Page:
Putting greater emphasis on planning and leveraging stronger data can help companies enhance product lifecycle management, says Sonia Hernadez, and associate partner with The Parker Avery Group, a strategy, and management consulting firm focused on the retail industry. “Many fashion firms are struggling with the high rates of change in collections and assortments,” she says. “Customers want season change more frequently than twice per year, and assortment planning tools and processes are not keeping up with the desired amount of change needed.”

By using technology to get a better read on the business, companies have a chance to get the product’s lifecycle, beginning with the plan, off to a stronger start. “Some firms focus on the front-end (product sourcing), and others focus on the back-end (markdowns and end of life), but too many are missing a good plan that is data-driven for end-to-end product lifecycle management,” Hernadez says.

In his blog post, “Predicting Buyer Journeys and Inventory: Retail Future in a Nutshell,” Sabir Anand, vice president of research and principal analyst, EKN Research, also addressed the missed opportunities when plans are built without the latest insights. “A sizeable volume of inventory is not based on customer science, reliable forecasts or likely demand scenarios related to prospective shopping patterns or sales trends,” he said. “These problems exist not only due to lack of reliable and timely customer insights but also due to legacy ERP, business intelligence, demand forecasting, and inventory management systems.”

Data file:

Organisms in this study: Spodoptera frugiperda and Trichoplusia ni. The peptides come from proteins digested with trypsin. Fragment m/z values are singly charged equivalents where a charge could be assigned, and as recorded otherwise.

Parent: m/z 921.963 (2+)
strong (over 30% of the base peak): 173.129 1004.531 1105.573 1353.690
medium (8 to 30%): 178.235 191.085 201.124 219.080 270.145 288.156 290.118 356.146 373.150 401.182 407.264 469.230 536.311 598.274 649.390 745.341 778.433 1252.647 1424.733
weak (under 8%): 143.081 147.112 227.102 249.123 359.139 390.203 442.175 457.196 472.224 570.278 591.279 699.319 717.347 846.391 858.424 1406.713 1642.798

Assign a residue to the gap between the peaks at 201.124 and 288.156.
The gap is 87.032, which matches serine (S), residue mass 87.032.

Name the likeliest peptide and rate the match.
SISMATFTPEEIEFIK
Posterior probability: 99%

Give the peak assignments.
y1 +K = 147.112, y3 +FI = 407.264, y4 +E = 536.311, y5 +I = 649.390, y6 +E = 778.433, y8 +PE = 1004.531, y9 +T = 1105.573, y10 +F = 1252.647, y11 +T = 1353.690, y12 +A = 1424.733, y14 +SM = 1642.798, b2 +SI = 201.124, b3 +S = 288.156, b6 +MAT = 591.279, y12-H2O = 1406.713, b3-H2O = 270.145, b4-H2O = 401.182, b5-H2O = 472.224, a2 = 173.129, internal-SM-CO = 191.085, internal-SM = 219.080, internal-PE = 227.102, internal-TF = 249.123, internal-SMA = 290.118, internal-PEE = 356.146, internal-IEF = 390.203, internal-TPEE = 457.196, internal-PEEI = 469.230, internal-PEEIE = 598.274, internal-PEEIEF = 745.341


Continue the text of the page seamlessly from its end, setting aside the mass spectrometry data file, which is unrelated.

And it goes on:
With newer technology, such as predictive analytics, “retailers can analyze customer and marketplace information that can be used to triangulate demand forecasts with merchandising plans and to respond to changing market dynamics in real-time,” he said.

Design and Pre-Production: Standardize for Faster Speed

One of the greatest time-to-market challenges facing fashion enterprises is a lengthy design/development process that starts very early, long before designers can see which trends are hottest. This traditional calendar drives huge volumes of work on styles that may never see the light of day. By some estimates, only about 30 percent of early concept sketches make it into final collections.